1. It’s heartbreaking to see our rich heritage and architecture crumble due to neglect, maybe the state government should have invested more effort in preserving these havelis that earn so much revenue for them from tourism.
    Beautiful shots! Loved your travelogue.

    1. Thanks so much Era. Yes it’s such a pity-big only someone would steal it to sell off to genuine collectors. At least that ways it gets preserved. ☺️

  2. Indeed a sad situation Shalz…May be because they are private properties ASI thinks that it’s the onus of the owners.Hope the Tourism board eakesnup to this.Well written and looking forward to reading about many more hidden gems.

  3. How beautiful. There are so many beautiful heritage buildings all over India. Such a pity they aren’t maintained. But on the other hand, perhaps their beauty also lies in their ruins.

  4. Do you know what I loved the most about this piece, Shalini? The soul you’ve put into capturing the beauty of the haveli as well as the despair that this is all going to waste. As long as we have people like you who care, we have hope.

    Splendid, incredible pictures. One of the best blogs so far this year.

  5. have upheld a problem that is present in my country too. our local heritage sites are filled with romeo and Juliet initials into the walls. i mean so stupid. they do not know how to respect the place that our ancestors left for us. so..sad and frustrating. other than that..loved the photos..

  6. Yes, it is sad that there are hundreds of beautiful havelis and gadhis in Rajasthan that are abandoned and are in a dilapidated state. Many are up for sale too. Love the way you have captured the lost glory of these havelis so beautifully!

  7. It’s sad to see historical monuments turn into just another building that is going to be ruined. I can’t believe that such a beautiful place is almost crumbly! I do hope that some action is taken to preserve this haveli!

    The pictures you’ve shared are awesome and eye-opening!

  8. Beautiful! I saw a documentary about it on Epic channel and was intrigued as to how the owners or the government let it go waste in ruins rather than be preserved. So true that we are indeed glorious fools!


  9. I felt so bad looking at the condition of these beautiful buildings. They are a heritage!! These would have been preserved and showcased in any other country. Thanks for sharing them.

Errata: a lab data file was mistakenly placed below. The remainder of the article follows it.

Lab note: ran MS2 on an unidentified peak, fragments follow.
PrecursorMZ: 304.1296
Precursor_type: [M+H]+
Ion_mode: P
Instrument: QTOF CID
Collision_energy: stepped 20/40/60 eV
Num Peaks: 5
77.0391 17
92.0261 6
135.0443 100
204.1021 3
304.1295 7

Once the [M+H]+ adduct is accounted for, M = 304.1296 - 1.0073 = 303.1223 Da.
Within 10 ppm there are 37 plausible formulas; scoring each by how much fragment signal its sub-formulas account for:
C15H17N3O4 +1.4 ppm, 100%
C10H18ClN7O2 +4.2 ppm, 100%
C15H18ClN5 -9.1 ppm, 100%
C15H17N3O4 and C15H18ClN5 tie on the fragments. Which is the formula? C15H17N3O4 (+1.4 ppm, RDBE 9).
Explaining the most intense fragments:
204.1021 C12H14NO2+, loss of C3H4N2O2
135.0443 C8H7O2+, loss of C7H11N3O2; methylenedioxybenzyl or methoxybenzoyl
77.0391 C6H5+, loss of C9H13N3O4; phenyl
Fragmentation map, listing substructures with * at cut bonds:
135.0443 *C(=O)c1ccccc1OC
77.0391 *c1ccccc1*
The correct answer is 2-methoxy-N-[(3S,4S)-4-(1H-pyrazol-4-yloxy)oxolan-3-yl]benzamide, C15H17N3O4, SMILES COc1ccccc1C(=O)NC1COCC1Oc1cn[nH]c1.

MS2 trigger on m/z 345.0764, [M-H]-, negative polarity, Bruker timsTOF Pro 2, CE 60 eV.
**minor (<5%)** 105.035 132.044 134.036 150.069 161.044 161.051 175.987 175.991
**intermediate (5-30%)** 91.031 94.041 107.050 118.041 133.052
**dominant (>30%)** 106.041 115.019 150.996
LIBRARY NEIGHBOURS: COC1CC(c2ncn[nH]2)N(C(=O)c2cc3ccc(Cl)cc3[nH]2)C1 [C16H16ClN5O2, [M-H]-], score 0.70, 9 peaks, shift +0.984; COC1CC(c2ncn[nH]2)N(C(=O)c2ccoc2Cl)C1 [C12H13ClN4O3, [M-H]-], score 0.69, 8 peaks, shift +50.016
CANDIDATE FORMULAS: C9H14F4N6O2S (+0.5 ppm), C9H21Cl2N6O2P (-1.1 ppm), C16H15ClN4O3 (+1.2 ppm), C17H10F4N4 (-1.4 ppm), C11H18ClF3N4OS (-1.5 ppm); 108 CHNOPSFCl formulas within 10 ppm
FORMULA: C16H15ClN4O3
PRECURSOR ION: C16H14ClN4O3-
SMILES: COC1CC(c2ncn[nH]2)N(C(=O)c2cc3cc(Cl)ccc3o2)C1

10. That’s the state of almost every monument! I’m glad at least nothing of this sort is seen in Taj Mahal or Agra Fort but most of the monuments in our country are dilapidated and now are the remains of what they used to be!

    Didn’t know you’re a History enthusiast! That’s great!


    1. I know what you are saying Geets – its a sad thing to see in India where the art and architecture of yore is of the highest calibre but not preserved well! 🙁

  11. Such great architecture and then the fact that if not maintained well enough, this will all be reduce to rubbles. I loved your pictures and your take that if we can’t protect the heritage we have got, we are fools.

    1. Thanks Parul – I think you are the first to connect the fools part with my entire thought process on this post!! 😉

  12. Wow these pics!!!!
    I need to be a better photographer for sure – that’s what pops in my head after enjoying the lovely clicks!
    Great write up!

  13. Few existing havelis can predate the sixteenth century, but the form of those that survive is probably based on that of earlier buildings. Fundamentally, they have changed little over the centuries. The first havelis evolved in a feudal type of society, where wealth emanated from the courts, and security of house and city was paramount. Later builders emulated earlier forms – thus peaceful nineteenth-century merchants built great gateways, not so much for security, but to ape the prestigious symbols of the old aristocracy. The British Raj introduced both a new peace, and new house types to India. However, while many decorative details, and even new materials such as cast iron, were adopted from the British, the overall house form remained remarkably constant, until the major changes in life style which occurred this century. Many British-period houses were still havelis, lived in in a manner which had evolved only slowly since Mughal times, even if the setting for that life now included classical columns.